Translation of Sindbis virus mRNA: Analysis of sequences downstream of the initiating AUG codon that enhance translation

Academic Article

Abstract

  • Alphaviruses, particularly Sindbis virus and Semliki Forest virus, are proving to be useful vectors for the expression of heterologous genes. In infected cells, these self-replicating vectors (replicons) transcribe a subgenomic mRNA that codes for a heterologous protein instead of the structural proteins. We reported recently that translation of the reporter gene lacZ is enhanced 10-fold when the coding sequences of this gene are fused downstream of and in frame with the 5' half of the capsid gene (I. Frolov and S. Schlesinger, J. Virol. 68:8111-8117, 1994). The enhancing sequences, located downstream of the AUG codon that initiates translation of the capsid protein, have a predicted hairpin structure. We have mutated this region by making changes in the codons which do not affect the protein sequence but should destabilize the putative hairpin structure. These changes caused a decrease in the accumulation of the capsid-β-galactosidase fusion protein. When these alterations were inserted into the capsid gene in the context of the intact Sindbis virus genome, they led to a decrease in the rate of virus formation but did not affect the final yield. We also altered the original sequence to one that has 12 contiguous G · C base pairs and should form a stable hairpin. The new sequence was essentially as effective as the original had been in enhancement of translation and in the rate of virus formation. The position of the predicted hairpin structure is important for its function; an insertion of 9 nucleotides or a deletion of 9 nucleotides decreased the level of translation. The insertion of a hairpin structure at a particular location downstream of the initiating AUG appears to be a way that alphaviruses have evolved to enhance translation of their mRNA, and, as a consequence, they produce high levels of the structural proteins which are needed for virus assembly. This high level of translation requires an intracellular environment in which host cell protein synthesis is inhibited.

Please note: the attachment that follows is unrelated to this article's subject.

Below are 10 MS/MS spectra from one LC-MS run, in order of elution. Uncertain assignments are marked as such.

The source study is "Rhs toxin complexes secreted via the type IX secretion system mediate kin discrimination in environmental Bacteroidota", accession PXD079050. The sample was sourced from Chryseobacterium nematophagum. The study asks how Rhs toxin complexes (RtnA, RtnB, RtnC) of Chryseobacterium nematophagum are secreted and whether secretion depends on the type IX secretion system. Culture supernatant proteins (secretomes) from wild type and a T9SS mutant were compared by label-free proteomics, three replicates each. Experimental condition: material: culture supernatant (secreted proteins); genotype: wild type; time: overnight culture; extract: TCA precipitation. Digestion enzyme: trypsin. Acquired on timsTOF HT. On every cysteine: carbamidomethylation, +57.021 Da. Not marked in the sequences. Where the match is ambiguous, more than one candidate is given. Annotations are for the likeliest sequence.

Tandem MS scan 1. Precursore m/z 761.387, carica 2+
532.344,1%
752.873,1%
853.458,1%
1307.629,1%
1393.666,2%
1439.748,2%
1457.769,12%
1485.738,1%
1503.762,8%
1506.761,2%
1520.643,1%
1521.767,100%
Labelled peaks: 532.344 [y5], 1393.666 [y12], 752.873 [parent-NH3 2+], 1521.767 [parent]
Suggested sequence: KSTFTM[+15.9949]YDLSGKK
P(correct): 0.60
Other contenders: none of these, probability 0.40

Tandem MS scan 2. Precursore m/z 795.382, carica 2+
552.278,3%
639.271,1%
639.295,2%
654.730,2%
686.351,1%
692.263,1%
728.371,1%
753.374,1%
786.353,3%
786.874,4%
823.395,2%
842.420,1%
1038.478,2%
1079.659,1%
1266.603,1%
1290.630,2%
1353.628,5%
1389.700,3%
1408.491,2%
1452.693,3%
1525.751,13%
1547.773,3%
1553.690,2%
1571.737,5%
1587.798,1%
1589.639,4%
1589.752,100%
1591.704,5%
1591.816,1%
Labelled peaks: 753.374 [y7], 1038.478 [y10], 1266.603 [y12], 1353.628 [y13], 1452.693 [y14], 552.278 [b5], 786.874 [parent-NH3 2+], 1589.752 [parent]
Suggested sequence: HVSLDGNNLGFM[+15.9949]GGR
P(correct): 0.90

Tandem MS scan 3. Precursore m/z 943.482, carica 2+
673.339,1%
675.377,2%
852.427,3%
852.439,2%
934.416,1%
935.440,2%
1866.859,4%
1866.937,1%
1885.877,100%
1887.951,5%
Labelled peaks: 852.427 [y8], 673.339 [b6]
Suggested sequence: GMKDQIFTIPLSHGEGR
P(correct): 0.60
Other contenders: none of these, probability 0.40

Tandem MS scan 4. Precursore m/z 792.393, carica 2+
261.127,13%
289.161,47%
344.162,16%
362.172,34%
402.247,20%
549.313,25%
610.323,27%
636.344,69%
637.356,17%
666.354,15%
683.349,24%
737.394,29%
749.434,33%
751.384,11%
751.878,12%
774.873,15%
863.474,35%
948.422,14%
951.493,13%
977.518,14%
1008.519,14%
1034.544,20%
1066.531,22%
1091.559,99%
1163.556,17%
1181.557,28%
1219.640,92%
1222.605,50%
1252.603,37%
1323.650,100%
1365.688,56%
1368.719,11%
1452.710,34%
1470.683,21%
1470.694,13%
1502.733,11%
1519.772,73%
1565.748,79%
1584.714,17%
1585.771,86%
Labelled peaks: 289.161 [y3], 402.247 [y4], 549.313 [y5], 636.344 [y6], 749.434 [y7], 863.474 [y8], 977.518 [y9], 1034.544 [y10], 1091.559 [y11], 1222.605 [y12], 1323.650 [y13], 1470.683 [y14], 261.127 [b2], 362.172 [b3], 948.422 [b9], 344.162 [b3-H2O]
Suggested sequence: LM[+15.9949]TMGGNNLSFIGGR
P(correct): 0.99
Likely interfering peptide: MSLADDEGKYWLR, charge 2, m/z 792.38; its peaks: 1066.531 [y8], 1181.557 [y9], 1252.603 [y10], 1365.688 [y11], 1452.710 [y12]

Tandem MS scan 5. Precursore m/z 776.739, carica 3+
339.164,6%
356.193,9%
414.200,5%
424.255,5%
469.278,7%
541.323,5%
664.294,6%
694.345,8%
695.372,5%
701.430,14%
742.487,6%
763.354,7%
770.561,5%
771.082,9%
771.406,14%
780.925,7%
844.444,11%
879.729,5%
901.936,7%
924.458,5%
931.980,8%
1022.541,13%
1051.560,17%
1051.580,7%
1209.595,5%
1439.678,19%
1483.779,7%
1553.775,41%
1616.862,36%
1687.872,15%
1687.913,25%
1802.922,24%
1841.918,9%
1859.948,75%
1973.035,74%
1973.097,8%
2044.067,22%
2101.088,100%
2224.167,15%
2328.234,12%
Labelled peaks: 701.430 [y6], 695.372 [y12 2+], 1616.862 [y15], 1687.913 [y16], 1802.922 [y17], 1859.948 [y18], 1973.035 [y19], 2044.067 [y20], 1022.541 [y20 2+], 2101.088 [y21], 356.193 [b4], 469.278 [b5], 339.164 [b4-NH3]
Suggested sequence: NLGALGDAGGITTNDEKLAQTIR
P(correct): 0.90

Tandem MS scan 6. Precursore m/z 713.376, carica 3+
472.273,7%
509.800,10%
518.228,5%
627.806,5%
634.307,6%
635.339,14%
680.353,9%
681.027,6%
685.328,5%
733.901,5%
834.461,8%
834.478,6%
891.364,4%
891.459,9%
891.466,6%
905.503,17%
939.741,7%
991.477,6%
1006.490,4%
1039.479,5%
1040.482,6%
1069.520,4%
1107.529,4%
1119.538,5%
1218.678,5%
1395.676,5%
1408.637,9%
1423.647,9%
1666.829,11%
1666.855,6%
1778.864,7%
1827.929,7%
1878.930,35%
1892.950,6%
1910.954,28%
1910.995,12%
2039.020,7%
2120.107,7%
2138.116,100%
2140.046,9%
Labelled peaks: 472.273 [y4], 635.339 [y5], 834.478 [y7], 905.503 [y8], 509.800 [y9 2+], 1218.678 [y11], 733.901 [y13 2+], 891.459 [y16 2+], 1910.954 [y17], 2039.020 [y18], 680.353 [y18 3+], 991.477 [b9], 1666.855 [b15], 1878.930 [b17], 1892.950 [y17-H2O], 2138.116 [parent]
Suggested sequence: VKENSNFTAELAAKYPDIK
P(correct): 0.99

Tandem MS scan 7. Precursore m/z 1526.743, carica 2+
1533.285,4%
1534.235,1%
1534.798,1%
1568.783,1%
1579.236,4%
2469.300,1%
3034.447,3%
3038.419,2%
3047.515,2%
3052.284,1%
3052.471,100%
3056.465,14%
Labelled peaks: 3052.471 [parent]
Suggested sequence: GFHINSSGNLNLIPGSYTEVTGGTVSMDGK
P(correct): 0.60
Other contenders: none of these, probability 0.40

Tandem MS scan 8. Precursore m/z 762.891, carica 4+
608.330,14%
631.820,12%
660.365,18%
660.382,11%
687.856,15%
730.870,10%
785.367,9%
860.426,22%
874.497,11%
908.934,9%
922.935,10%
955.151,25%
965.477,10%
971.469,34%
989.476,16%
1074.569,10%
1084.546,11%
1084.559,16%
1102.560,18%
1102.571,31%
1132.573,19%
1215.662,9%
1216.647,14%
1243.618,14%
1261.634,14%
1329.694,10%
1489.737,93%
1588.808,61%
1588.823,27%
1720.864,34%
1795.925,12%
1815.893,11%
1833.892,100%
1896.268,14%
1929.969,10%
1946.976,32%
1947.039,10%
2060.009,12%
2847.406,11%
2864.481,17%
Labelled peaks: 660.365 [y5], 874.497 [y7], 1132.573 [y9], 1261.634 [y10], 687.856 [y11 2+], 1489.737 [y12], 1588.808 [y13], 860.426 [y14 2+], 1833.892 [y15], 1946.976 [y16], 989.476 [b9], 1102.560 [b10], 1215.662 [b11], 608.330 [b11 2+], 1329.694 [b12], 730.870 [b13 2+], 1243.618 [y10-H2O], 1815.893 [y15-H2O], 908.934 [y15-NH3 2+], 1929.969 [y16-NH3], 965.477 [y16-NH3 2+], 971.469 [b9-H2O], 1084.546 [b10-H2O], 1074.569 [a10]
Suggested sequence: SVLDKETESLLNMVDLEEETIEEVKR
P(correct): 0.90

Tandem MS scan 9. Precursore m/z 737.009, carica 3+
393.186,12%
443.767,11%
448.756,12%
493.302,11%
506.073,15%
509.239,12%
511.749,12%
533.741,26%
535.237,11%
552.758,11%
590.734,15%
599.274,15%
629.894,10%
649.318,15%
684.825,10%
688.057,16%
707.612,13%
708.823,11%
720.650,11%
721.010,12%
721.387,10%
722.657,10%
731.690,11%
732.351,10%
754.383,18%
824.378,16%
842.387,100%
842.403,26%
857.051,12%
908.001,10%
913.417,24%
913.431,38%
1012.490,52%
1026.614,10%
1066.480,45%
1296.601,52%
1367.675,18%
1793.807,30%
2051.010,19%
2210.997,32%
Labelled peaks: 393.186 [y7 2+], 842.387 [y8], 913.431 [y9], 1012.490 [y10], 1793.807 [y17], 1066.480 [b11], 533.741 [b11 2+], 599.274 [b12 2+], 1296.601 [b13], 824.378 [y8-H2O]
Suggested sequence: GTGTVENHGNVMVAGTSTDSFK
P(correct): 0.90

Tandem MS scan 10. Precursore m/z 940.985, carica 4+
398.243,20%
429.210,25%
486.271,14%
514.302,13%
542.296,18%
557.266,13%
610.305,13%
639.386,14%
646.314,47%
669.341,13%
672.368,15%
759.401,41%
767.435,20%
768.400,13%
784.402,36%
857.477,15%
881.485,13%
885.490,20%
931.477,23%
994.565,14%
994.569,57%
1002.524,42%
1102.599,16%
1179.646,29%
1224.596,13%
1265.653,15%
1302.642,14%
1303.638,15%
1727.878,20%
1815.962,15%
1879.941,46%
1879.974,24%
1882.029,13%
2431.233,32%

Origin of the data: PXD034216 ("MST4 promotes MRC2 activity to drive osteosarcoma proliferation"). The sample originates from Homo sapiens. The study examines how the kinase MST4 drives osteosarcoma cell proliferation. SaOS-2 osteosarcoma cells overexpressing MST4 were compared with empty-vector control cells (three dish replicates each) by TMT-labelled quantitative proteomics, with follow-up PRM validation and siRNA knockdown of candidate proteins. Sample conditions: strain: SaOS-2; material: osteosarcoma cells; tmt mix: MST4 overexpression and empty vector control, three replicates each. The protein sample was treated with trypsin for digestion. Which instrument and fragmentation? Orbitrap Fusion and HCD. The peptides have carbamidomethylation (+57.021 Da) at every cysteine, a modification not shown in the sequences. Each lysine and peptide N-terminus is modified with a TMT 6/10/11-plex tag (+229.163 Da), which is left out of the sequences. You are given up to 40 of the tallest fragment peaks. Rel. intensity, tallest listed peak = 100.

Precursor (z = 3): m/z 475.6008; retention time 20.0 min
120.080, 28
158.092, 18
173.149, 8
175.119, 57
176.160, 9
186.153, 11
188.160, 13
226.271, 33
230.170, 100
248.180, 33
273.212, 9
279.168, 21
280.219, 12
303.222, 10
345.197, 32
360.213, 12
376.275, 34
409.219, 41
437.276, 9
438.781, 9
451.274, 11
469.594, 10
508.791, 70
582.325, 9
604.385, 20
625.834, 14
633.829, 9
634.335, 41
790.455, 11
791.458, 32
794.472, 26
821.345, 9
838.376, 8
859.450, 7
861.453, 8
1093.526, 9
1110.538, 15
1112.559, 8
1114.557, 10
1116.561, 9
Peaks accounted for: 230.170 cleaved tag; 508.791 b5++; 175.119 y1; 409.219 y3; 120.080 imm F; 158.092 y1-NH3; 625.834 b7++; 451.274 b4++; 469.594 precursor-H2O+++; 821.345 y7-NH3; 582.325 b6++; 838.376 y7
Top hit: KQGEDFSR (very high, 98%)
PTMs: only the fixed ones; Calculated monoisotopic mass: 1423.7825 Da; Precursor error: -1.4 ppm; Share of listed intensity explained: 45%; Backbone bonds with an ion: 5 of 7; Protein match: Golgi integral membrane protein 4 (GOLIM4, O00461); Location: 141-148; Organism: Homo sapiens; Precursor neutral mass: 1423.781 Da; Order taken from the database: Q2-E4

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    Digital Object Identifier (doi)

    Author List

  • Frolov I; Schlesinger S
  • Start Page

  • 1182
  • End Page

  • 1190
  • Volume

  • 70
  • Issue

  • 2